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Will a 48-hour working week for doctors affect patient safety?

Ami Banerjee
Last edited 17th March 2010

Ara Darzi’s departure as health minister last month was steeped in speculation and controversy for many reasons including how long one has to serve as a government minister to earn a place in the House of Lords, and whether clinicians can be effective in political roles and vice versa. Like many others, I think he has left his legacy by emphasis on at least three crucial aspects of the NHS: high-quality care for all; “clinicians as practitioners, partners and leaders” and innovation.

This week’s New England Journal included Darzi’s recommendations for US health reforms, which are being debated and observed all over the world. One of his prescriptions is “placing professional responsibility for health outcomes in the hands of clinicians, rather than bureaucrats or insurance companies”. One facet of this responsibility is ensuring safe working conditions for health professionals. In the NHS Next Stage Review, published in July, he talks of the significant changes in work culture in the last decade: “Pay and conditions have been made fairer. This was an almost silent revolution in making sure that the NHS recognises and rewards the talents of all its staff. Significant workforce contracts were changed, in partnership with the professions. There was an unprecedented investment in education and training that saw the largest expansion in the numbers of doctors, nurses, and other clinicians for a generation.”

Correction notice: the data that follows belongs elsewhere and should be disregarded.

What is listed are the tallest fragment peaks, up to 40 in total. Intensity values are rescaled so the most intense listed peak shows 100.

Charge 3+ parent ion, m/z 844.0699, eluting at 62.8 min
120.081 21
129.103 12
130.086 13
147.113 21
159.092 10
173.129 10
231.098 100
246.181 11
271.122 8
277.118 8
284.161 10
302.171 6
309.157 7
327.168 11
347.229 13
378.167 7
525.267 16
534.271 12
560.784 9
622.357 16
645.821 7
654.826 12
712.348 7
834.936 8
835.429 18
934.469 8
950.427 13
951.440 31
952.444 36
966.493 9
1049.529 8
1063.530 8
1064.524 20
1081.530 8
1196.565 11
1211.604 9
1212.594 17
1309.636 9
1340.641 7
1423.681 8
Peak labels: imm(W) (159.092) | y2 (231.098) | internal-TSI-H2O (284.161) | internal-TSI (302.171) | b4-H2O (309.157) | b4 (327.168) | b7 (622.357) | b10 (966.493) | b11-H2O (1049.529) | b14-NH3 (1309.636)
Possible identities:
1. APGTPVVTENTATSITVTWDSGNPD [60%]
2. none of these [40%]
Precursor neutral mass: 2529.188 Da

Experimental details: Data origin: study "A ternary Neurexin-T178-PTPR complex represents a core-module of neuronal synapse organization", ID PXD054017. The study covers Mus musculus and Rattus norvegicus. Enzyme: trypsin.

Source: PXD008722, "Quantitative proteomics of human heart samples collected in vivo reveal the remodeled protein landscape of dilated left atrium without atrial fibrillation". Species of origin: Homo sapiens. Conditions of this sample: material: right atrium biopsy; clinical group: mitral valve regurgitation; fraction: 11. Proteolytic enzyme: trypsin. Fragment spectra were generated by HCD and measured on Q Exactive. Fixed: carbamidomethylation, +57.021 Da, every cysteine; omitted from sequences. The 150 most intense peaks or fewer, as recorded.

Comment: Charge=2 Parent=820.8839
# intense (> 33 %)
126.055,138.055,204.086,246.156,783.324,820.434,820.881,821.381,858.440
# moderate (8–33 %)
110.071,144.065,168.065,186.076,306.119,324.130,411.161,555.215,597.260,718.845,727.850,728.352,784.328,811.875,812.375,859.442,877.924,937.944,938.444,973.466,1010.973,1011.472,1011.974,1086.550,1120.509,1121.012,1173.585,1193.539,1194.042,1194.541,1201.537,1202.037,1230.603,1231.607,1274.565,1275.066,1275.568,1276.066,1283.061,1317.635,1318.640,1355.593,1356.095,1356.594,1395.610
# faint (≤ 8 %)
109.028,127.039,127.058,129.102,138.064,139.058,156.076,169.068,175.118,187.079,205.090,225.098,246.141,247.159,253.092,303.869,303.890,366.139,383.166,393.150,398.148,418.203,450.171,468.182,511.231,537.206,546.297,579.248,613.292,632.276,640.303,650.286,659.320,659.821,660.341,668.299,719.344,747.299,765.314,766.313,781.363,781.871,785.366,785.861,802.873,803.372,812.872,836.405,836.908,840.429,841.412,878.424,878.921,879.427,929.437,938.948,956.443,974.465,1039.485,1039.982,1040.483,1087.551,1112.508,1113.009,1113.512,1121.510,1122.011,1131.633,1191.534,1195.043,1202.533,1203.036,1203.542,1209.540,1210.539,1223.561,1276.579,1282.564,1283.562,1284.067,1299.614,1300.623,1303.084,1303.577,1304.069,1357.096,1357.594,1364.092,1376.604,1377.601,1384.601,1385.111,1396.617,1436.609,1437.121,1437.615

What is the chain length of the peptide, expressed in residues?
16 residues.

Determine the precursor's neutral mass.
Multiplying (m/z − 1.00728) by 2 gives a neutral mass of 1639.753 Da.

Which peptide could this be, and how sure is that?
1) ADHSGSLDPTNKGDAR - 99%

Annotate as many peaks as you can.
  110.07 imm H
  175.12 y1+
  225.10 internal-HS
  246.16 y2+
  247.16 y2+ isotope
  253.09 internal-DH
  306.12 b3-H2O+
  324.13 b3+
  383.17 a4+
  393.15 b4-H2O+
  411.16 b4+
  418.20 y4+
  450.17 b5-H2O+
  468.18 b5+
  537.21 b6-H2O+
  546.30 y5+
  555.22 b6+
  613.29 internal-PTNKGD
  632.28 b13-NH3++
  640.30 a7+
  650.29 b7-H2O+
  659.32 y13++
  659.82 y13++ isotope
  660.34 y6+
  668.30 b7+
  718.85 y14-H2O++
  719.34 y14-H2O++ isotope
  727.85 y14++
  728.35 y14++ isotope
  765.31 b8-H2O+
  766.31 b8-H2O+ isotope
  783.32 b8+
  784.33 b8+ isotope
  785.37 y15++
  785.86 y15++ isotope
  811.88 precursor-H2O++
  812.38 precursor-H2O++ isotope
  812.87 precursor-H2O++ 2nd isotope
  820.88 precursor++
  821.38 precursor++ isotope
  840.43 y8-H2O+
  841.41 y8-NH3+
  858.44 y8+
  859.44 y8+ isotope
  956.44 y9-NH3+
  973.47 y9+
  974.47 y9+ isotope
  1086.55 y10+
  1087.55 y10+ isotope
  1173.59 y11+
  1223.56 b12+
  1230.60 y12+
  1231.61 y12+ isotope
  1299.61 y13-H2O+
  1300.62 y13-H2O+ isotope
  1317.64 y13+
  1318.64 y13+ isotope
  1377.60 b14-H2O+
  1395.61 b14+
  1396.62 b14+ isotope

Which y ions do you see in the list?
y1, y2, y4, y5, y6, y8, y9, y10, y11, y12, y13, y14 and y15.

One of the major changes of the last 10 years has been in doctors’ working hours. This happened largely due to the large body of evidence from all over the world, but particularly from the US, that showed negative outcomes for patients when doctors (usually early in their training) worked 100-hour weeks. In critical care, medicine and surgery, the mistakes made when doctors were tired were probably of most concern. Studies have shown that less mistakes happen when doctors were not sleep-deprived. Comparisons were made between working conditions in other professions with a similar responsibility for the lives of others. Doctors’ hours were found to be far longer. The long hours also had negative impact on doctor and patient satisfaction and medical training. This week, under European law, it became illegal for doctors to work more than 48 hours per week in the UK.

It is very unlikely that all doctors in all hospitals will immediately meet these time limits largely due to work culture and constraints on time and resources within the NHS. There are also legitimate concerns about the adequate training of future generations of doctors. Data suggest that it is not just doctors’ hours that are the problem and focusing on this aspect alone will not bring a comprehensive solution in the UK or in other countries. However, as long as future changes are made in consultation with doctors and with the welfare of patients in mind, as Darzi recommends, we are surely moving in the right direction.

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